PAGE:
'North View of Trichinopoly from the Island of Seringham'. Coloured aquatint by J. Wells after a drawing by Capt. Trapaud, 1788
Aquatinter: Wells, John (fl.1792-1809)
Medium: Aquatint, coloured
Coloured aquatint of a northern view of Tiruchirappalli from the island of Srirangam in Tamil Nadu by John Wells (fl.1792-1809) after an original drawing by Captain Elisha Trapaud (1750-1828) and dated 1788.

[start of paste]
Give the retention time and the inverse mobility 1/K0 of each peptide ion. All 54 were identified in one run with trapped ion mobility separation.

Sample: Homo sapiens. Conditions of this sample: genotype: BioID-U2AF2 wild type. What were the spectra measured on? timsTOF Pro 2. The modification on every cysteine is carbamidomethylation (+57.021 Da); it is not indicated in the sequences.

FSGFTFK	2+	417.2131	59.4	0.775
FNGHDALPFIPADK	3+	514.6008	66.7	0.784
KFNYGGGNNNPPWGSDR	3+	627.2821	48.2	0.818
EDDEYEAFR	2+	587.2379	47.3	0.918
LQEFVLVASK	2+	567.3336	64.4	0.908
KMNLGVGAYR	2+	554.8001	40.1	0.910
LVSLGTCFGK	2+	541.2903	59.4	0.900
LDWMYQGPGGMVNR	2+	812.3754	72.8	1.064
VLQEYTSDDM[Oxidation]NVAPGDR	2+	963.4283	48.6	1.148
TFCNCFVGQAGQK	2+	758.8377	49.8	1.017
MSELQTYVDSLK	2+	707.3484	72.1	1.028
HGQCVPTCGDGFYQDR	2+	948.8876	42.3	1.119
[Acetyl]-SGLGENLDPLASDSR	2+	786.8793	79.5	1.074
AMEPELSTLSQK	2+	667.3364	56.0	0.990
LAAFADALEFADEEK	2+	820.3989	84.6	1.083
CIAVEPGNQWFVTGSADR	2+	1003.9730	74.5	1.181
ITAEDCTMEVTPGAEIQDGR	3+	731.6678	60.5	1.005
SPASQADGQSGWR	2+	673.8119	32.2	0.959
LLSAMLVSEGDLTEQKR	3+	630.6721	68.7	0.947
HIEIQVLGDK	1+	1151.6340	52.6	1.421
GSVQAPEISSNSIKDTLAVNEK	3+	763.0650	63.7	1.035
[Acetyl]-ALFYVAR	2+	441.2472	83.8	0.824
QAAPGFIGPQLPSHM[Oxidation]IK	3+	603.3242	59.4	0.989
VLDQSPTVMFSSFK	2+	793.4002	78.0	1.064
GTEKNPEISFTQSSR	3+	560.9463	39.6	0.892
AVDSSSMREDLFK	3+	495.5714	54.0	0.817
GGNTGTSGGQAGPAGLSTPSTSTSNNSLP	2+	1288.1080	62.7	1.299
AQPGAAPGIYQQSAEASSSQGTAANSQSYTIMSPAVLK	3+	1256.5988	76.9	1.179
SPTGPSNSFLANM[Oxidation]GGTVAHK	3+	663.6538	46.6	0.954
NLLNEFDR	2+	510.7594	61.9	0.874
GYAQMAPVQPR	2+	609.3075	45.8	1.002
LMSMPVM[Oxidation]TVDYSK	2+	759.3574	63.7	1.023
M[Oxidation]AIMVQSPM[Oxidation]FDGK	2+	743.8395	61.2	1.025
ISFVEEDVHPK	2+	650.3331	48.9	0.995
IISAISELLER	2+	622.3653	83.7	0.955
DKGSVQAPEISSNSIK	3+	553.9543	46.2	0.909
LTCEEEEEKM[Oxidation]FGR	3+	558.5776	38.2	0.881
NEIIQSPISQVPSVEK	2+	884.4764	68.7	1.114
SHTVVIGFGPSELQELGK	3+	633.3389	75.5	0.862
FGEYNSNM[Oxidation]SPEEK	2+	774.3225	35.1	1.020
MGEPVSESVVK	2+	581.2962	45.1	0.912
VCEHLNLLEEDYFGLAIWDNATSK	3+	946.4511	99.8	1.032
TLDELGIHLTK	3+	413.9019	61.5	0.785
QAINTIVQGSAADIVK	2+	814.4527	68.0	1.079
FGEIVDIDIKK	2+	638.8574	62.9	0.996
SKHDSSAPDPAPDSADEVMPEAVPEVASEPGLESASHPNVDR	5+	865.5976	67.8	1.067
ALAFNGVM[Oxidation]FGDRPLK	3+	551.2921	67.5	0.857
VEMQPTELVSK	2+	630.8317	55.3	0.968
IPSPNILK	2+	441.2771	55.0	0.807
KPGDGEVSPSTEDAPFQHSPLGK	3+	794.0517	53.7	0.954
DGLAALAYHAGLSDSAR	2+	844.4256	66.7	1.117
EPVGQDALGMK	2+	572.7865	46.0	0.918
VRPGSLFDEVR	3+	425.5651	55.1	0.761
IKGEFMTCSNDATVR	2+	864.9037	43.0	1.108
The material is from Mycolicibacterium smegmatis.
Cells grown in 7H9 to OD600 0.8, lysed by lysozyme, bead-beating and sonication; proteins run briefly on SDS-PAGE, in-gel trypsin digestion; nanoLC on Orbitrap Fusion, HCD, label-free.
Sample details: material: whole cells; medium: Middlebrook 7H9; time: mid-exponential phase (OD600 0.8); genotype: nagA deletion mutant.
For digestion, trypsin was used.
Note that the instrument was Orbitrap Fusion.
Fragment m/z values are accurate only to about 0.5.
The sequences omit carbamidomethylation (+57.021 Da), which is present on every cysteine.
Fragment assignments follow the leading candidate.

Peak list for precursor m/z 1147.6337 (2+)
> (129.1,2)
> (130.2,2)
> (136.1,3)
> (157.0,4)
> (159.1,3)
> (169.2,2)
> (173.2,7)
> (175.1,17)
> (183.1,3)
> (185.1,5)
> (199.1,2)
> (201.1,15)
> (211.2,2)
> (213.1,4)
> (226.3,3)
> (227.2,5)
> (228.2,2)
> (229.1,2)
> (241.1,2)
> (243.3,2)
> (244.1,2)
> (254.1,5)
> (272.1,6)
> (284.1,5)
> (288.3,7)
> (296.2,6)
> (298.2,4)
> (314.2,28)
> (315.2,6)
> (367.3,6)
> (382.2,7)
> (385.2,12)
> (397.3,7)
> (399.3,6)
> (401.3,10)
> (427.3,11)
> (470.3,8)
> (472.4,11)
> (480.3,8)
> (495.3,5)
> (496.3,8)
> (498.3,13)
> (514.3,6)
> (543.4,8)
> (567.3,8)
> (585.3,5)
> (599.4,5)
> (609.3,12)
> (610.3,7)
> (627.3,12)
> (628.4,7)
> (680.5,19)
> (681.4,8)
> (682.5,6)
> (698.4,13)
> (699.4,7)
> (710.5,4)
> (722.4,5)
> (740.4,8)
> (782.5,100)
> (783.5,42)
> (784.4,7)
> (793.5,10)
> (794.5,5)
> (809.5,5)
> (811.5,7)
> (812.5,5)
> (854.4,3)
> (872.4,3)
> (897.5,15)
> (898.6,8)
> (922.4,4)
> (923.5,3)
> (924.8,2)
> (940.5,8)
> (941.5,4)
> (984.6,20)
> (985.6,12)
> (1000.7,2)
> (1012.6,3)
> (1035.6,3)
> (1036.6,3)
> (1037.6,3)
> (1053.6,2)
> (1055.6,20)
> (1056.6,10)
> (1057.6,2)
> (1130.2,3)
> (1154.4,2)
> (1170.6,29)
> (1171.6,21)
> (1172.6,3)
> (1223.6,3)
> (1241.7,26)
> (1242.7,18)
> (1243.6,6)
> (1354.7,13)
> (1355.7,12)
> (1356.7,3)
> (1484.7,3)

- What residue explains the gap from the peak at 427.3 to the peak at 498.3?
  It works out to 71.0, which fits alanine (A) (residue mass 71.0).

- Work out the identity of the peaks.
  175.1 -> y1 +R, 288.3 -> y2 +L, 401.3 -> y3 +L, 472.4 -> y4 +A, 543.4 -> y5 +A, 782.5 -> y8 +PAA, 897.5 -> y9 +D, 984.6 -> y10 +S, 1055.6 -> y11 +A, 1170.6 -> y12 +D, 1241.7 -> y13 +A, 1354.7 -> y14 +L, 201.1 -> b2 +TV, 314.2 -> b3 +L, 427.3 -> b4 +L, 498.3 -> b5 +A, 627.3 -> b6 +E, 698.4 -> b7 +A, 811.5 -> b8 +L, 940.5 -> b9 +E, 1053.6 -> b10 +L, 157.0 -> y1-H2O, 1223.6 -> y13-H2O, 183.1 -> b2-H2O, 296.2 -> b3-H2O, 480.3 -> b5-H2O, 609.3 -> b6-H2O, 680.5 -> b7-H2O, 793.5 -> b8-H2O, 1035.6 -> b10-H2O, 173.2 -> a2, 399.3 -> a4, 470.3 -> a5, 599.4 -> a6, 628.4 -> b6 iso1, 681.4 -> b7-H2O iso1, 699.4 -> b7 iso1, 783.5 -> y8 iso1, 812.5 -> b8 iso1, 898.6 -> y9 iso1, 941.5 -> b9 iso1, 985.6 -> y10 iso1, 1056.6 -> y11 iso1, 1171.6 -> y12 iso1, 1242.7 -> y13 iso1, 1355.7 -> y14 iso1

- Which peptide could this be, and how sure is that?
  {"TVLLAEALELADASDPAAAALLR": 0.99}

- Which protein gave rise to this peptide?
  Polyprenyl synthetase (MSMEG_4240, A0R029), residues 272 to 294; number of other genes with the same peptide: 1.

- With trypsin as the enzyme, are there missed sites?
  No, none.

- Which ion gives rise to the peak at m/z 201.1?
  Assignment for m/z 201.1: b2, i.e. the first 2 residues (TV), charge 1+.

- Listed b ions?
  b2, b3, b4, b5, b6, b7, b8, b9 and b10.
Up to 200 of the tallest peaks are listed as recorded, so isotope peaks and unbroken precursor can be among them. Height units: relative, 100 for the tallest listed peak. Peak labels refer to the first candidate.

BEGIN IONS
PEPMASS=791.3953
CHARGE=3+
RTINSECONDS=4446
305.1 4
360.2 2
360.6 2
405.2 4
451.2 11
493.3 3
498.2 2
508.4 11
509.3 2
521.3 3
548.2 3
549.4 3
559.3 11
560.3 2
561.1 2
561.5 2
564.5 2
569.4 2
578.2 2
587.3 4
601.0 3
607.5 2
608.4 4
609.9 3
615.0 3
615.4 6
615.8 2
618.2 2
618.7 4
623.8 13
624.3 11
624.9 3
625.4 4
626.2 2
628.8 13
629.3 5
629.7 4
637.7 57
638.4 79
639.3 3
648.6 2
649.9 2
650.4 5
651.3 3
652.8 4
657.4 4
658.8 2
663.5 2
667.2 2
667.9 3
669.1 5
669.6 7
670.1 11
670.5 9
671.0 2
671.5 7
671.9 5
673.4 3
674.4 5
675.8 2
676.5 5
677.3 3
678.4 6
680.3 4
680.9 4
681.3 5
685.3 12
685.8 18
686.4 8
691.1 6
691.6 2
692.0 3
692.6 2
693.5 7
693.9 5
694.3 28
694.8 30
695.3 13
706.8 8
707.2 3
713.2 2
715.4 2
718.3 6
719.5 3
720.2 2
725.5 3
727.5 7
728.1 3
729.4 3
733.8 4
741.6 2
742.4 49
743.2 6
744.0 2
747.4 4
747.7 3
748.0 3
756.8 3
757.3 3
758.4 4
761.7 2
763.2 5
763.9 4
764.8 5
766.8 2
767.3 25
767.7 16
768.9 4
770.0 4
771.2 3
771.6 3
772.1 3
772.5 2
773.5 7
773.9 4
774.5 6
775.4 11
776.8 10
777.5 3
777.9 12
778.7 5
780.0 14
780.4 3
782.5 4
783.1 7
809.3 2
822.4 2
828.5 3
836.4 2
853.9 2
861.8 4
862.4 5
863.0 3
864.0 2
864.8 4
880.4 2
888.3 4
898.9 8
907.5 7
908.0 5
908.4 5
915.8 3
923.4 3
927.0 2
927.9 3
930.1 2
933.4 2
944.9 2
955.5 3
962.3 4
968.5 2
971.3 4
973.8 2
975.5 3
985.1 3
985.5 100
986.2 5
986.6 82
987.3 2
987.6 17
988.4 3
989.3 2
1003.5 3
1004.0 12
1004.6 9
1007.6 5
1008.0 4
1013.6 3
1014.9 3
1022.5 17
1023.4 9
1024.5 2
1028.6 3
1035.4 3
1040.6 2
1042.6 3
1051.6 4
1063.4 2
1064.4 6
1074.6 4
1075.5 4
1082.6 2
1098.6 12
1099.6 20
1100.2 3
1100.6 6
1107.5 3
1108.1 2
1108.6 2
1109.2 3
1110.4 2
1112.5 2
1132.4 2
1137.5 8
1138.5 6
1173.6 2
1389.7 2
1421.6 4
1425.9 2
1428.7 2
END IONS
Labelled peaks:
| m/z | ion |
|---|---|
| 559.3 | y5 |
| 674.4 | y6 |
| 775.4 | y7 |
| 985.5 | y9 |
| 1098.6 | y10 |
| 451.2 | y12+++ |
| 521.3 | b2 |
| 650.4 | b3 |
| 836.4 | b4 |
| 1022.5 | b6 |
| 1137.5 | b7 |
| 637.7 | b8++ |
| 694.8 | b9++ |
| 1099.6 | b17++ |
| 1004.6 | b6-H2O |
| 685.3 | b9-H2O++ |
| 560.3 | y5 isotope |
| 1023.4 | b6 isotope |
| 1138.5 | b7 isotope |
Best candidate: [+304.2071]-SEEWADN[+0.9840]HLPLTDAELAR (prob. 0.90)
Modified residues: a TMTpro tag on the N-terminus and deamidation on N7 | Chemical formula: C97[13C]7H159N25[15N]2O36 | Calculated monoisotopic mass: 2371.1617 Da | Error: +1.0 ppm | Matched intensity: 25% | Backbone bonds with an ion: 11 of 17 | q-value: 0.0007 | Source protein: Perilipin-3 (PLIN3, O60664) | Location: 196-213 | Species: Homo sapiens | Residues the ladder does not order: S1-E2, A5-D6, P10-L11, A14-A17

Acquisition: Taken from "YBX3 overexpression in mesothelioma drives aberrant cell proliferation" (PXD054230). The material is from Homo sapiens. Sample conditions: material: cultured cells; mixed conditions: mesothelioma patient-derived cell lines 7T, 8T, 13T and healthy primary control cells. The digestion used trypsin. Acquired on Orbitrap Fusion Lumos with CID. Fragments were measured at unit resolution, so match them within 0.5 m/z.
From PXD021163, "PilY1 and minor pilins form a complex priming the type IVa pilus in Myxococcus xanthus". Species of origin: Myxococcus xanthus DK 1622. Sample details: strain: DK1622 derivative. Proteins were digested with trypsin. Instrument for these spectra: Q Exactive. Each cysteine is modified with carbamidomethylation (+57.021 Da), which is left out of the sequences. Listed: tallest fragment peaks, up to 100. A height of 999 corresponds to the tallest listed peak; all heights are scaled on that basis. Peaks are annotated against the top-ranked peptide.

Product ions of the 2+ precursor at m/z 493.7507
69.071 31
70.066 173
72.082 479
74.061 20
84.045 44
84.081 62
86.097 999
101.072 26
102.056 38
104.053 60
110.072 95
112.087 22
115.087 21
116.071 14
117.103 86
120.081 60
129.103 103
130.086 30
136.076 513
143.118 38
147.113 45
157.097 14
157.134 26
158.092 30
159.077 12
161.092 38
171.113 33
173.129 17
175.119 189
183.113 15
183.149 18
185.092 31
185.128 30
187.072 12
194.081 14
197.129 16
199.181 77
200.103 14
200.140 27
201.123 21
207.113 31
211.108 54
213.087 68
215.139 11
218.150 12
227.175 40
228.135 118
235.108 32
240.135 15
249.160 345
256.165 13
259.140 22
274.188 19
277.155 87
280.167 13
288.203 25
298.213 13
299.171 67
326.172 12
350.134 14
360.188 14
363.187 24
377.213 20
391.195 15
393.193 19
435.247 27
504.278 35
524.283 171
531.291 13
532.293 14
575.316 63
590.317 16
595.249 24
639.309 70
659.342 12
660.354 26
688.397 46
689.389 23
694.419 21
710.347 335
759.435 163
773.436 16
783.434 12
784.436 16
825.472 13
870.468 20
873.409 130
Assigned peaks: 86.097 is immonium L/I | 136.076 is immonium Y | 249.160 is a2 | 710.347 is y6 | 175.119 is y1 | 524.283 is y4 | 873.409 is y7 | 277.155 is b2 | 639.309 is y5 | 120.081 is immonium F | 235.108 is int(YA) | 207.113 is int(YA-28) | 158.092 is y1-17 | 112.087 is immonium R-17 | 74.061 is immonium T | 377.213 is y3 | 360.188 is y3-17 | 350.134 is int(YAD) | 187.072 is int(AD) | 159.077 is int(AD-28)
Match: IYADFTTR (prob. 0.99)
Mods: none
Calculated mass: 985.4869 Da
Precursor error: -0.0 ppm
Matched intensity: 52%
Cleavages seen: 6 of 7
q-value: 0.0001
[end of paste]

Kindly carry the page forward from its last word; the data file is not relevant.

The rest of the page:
The site of Tiruchirapalli, has been an important Hindu centre since Chola times thanks to a huge granite rock that rises steeply above the Cauvery river. Significant structures on the rock include two Shiva santuaries. The lower of the two dates from the eighth century and consists of a columned hall with two side shrines. They have carvings of Hindu deities typically seen in Pandya art. In the 17th century, the Nayakas dynasty built a fort on the rock but only a fragment of this structure survives. Srirangam island is situated to the north of the town of Tiruchirapalli on the Cauvery river. It is the location of two large temple complexes. The great Vaishnava sanctuary dedicated to Ranganatha was founded during the Chola period and was later enlarged under the patronage of the Vijayanagara and Nayaka rulers in the 16th-17th centuries. To the east is the Jambukeshvara, a Shiva sanctuary built in the 17th century in the Nayaka period.